Calculations run with this model show that these spaces are described by well-known quantum Fermi-Dirac, and Bose-Einstein statistics, used in quantum mechanics, indicating that they could be useful to physicists working on quantum gravity.

Dr Ginestra Bianconi, from Queen Mary University of London, and lead author of the paper, said:

“We hope that by applying our understanding of complex networks to one of the fundamental questions in physics we might be able to help explain how discrete quantum spaces emerge.

“What we can see is that space-time at the quantum-scale might be networked in a very similar way to things we are starting to understand very well like biological networks in cells, our brains and online social networks.”

Here’s a link to and a citation for the paper,

Complex Quantum Network Manifolds in Dimension d > 2 are Scale-Free by Ginestra Bianconi & Christoph Rahmede. Scientific Reports 5, Article number: 13979 (2015) doi:10.1038/srep13979 Published online: 10 September 2015

This is an open access paper.

Michelangelo, clinical anatomy, mathematics, the Golden Ratio, and a myth

I would have thought an article about Michelangelo, mathematics, and the Golden Ratio would be in a journal dedicated to the arts or mathematics or possibly both. Not even my tenth guess would  have been Clinical Anatomy. As for the myth, not everyone subscribes to the Golden Ratio theory of beauty.

A July 20, 2015 Wiley Periodicals press release (also on EurekAlert) announces the publication of the research,

New research provides mathematical evidence that Michelangelo used the Golden Ratio of 1.6 when painting The Creation of Adam on the ceiling of the Sistine Chapel. The Golden Ratio is found when you divide a line into two parts so that the longer part divided by the smaller part is equal to the whole length divided by the longer part.

The Golden Ratio has been linked with greater structural efficiency and has puzzled scientists for centuries due to its frequent occurrence in nature–for example in snail shells and flower petals. The Golden Ratio can also be found in a variety of works by architects and designers, in famous musical compositions, and in the creations of many artists.

The findings suggest that the beauty and harmony found in the works of Michelangelo may not be based solely on his anatomical knowledge. He likely knew that anatomical structures incorporating the Golden Ratio offer greater structural efficiency and, therefore, he used it to enhance the aesthetic quality of his works.

“We believe that this discovery will bring a new dimension to the great work of Michelangelo,” said Dr. Deivis de Campos, author of the Clinical Anatomy study.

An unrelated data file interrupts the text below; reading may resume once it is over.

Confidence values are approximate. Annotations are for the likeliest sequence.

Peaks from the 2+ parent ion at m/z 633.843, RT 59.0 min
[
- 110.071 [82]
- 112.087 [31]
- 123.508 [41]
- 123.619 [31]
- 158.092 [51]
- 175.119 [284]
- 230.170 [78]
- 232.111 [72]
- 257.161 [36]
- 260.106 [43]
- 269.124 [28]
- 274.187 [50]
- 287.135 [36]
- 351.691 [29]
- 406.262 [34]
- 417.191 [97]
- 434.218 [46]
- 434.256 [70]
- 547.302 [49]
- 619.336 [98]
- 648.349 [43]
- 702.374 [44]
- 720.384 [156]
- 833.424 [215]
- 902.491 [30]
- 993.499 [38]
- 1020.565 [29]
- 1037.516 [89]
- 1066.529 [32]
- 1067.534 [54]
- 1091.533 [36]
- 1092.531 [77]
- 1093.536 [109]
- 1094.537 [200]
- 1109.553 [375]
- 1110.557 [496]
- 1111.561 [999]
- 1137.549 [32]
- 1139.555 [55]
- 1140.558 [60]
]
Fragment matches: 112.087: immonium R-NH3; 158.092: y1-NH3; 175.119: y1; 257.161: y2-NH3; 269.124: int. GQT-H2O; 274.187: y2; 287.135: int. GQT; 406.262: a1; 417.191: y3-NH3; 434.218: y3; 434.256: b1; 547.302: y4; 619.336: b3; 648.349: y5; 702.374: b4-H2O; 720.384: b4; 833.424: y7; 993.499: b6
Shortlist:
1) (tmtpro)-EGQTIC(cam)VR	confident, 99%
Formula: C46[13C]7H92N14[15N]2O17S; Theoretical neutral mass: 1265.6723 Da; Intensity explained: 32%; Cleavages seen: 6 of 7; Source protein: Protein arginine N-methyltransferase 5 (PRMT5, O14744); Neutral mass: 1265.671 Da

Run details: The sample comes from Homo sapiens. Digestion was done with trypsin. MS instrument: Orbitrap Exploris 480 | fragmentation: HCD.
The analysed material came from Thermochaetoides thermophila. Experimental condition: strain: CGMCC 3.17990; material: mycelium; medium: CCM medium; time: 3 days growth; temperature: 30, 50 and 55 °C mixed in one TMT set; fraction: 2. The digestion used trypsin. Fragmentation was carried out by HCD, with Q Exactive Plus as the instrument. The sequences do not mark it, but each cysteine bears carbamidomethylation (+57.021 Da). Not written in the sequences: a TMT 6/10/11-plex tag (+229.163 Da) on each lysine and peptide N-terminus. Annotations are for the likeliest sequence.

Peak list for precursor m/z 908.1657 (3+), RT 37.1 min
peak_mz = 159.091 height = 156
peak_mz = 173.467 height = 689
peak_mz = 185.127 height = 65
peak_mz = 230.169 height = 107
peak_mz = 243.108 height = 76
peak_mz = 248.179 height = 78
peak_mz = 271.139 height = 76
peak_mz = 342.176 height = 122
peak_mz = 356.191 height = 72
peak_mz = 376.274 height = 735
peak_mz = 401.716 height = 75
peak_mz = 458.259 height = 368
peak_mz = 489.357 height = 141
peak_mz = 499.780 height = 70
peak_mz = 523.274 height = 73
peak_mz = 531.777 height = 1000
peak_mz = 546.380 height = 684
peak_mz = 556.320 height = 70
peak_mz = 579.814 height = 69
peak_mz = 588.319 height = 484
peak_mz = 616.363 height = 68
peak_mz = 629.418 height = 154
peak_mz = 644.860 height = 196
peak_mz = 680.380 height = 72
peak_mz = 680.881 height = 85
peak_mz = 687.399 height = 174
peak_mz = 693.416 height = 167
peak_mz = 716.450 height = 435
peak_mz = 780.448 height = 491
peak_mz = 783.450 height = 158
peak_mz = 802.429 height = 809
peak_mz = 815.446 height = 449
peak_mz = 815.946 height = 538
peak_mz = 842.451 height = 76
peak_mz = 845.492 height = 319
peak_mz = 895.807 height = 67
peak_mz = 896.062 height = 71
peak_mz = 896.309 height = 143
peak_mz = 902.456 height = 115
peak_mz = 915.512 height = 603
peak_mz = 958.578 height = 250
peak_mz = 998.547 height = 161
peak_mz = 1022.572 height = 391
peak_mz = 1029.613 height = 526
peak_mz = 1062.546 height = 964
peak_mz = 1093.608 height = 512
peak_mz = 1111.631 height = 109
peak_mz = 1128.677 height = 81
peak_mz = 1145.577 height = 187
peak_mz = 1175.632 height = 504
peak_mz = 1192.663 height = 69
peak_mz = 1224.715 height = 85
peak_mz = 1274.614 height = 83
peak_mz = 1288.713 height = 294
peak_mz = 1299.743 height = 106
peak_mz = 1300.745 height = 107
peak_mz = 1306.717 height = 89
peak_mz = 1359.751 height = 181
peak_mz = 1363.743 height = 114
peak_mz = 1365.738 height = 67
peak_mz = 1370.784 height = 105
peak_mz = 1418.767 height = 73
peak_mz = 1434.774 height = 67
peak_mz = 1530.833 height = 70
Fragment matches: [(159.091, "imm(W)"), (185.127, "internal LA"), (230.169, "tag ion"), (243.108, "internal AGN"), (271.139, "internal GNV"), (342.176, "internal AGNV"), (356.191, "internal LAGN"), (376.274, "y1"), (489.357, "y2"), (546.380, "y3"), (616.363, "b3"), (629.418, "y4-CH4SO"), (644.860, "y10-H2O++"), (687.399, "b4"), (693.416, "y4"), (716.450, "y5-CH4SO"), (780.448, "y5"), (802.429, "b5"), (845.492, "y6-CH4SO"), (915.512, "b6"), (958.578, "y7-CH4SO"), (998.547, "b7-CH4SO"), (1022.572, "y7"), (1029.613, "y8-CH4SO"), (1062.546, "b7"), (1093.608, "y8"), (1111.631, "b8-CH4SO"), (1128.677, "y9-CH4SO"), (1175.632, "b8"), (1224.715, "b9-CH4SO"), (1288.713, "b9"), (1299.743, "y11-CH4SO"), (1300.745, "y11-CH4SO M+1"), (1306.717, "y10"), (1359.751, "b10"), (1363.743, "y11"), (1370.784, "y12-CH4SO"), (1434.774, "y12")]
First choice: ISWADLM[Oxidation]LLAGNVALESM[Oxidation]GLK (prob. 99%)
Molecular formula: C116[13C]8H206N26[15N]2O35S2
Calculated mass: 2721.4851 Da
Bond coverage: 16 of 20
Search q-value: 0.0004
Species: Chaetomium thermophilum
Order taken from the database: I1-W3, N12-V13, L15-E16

Here’s a link to and a citation for the paper,

More than a neuroanatomical representation in The Creation of Adam by Michelangelo Buonarroti, a representation of the Golden Ratio by Deivis De Campos, Tais Malysz,  João Antonio Bonatto-Costa, Geraldo Pereira Jotz, Lino Pinto De Oliveira Junior, and Andrea Oxley da Rocha. Clinical Anatomy DOI: 10.1002/ca.22580 Article first published online: 17 JUL 2015

© 2015 Wiley Periodicals, Inc.

This paper is open access.

Golden Ratio myth

One final comment, it seems not everyone is convinced that the Golden Ratio plays an important role in design, art, and architecture according to an April 13, 2015 article by John Brownlee for Fast Company titled: The Golden Ratio: Design’s Biggest Myth,

In the world of art, architecture, and design, the golden ratio has earned a tremendous reputation. Greats like Le Corbusier and Salvador Dalí have used the number in their work. The Parthenon, the Pyramids at Giza, the paintings of Michelangelo, the Mona Lisa, even the Apple logo are all said to incorporate it.

It’s bullshit. The golden ratio’s aesthetic bona fides are an urban legend, a myth, a design unicorn. Many designers don’t use it, and if they do, they vastly discount its importance. There’s also no science to really back it up. Those who believe the golden ratio is the hidden math behind beauty are falling for a 150-year-old scam.

Fascinating, non?

April 2015 (US) National Math festival; inside story on math tournaments; US tv programme: The Great Math Mystery; and the SET Award (tech women in the movies and on tv)

I have three math items for this posting and one women in technology item, here they are in an almost date order.

X+Y

A British movie titled X+Y provides a fictionalized view of a team member on the British squad competing in an International Mathematics Olympiad.The Guardian’s science blog network hosted a March 11, 2015 review by Adam P. Goucher who also provides an insider’s view (Note: Links have been removed),

As a competition it is brutal and intense.

I speak from experience; I was in the UK team in 2011.

So it was with great expectation that I went to see X+Y, a star-studded British film about the travails of a British IMO hopeful who is struggling against the challenges of romance, Asperger’s and really tough maths.

Obviously, there were a few oversimplifications and departures from reality necessary for a coherent storyline. There were other problems too, but we’ll get to them later.

In order to get chosen for the UK IMO team, you must sit the first round test of the British Mathematical Olympiad (BMO1). About 1200 candidates take this test around the country.